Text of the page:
What is the "right" number of warheads? (See today's article by Joseph Cirincione.) Of course, the "right" number depends on the threats that can be deterred only by the reciprocal threat of a nuclear attack. At a recent panel discussion, Morton Halperin of the Open Society Foundations sarcastically asked whether we believe the Russians will wake up and say, "Oh, it's Easter Sunday; the Americans are at rest. We can launch a surprise attack, and it will be successful." The answer, save perhaps to some Republican members of Congress who haven't yet acknowledged the end of the Soviet Union, is obvious. The country's targeting strategy, which foresees the simultaneous obliteration of 250 industrial centers across Russia and China, is a grotesque relic of the Cold War. Obama has the chance to finally put it to rest.

The numbers matter, but the underlying doctrine matters just as much. In a recent article, arms control expert Hans Kristensen listed the policy choices Obama could make to justify a smaller nuclear force: He could, among other things, reduce the category of targets or "the number and diversity of strike options," change the declared mission to one of responding only to nuclear threats, take warheads off high-alert status, eliminate one leg of the triad -- or do all of the above. In short, Obama now has the opportunity to review the decisions he made in the Nuclear Posture Review and thus make the sharp break with the Cold War that he vowed to do in Prague. He has, in short, a second chance.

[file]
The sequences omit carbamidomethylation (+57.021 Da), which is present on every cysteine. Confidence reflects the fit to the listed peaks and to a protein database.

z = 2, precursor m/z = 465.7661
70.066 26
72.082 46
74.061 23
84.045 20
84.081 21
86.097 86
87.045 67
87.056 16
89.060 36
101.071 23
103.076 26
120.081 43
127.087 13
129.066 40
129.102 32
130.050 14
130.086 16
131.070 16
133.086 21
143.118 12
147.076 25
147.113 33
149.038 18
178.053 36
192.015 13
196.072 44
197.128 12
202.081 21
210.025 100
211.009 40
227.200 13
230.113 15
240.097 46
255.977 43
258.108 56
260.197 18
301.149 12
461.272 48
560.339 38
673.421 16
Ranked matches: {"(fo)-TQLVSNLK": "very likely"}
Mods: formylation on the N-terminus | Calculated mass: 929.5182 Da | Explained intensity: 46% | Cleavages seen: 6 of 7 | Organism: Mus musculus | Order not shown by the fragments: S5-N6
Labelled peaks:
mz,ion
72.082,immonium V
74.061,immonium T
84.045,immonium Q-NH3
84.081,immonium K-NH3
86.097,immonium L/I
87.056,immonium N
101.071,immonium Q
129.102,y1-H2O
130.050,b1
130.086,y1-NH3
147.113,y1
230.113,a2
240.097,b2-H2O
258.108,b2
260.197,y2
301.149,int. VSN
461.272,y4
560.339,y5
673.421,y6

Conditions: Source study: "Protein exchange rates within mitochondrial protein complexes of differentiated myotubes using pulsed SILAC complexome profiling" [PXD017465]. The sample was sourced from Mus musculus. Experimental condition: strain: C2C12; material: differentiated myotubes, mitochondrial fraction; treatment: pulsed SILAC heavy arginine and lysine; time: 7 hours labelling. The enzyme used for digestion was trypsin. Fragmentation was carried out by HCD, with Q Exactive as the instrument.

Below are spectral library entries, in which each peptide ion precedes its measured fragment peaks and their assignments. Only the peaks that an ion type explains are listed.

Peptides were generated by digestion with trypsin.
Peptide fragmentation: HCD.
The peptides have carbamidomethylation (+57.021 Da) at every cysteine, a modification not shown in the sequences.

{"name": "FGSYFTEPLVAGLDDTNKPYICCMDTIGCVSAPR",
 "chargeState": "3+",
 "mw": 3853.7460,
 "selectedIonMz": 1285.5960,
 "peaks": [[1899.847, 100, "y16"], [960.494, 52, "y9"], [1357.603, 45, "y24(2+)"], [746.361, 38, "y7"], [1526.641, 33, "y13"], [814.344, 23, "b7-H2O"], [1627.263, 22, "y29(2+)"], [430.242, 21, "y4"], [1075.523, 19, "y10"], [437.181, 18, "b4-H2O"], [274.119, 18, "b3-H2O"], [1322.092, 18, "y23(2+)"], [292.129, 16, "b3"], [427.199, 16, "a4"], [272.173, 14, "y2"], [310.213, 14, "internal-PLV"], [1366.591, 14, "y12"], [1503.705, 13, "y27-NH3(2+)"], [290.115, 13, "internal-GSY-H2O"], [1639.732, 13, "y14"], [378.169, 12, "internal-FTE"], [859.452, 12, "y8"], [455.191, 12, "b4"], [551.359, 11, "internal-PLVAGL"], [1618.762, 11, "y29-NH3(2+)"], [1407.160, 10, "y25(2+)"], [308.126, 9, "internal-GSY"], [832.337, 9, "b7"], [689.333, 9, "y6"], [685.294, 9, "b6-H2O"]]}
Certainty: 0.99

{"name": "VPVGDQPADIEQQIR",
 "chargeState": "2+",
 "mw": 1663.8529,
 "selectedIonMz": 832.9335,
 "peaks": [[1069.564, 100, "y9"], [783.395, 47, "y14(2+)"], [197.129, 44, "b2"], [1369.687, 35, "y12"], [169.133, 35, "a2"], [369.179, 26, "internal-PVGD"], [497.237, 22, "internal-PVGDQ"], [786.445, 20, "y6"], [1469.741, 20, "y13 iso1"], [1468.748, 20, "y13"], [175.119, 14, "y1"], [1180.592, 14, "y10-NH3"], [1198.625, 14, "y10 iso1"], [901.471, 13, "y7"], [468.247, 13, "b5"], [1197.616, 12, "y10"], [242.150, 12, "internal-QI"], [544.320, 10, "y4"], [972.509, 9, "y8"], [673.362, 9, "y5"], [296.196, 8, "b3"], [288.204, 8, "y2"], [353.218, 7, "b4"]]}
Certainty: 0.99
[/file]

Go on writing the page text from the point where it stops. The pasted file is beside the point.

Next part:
Will he take it? Republican hawks have already begun to warn of the "reckless lunacy" of deep cuts. Obama could take any number of exit ramps from the transformational highway, for example by insisting that any additional cuts be negotiated with the Russians in a new treaty -- which the Senate would almost certainly reject. He might postpone the decision until after the election -- which would be fine, so long as he wins. But he must choose between making perfectly reasonable excuses for the half-measures he adopts and taking the risks that come with historic change.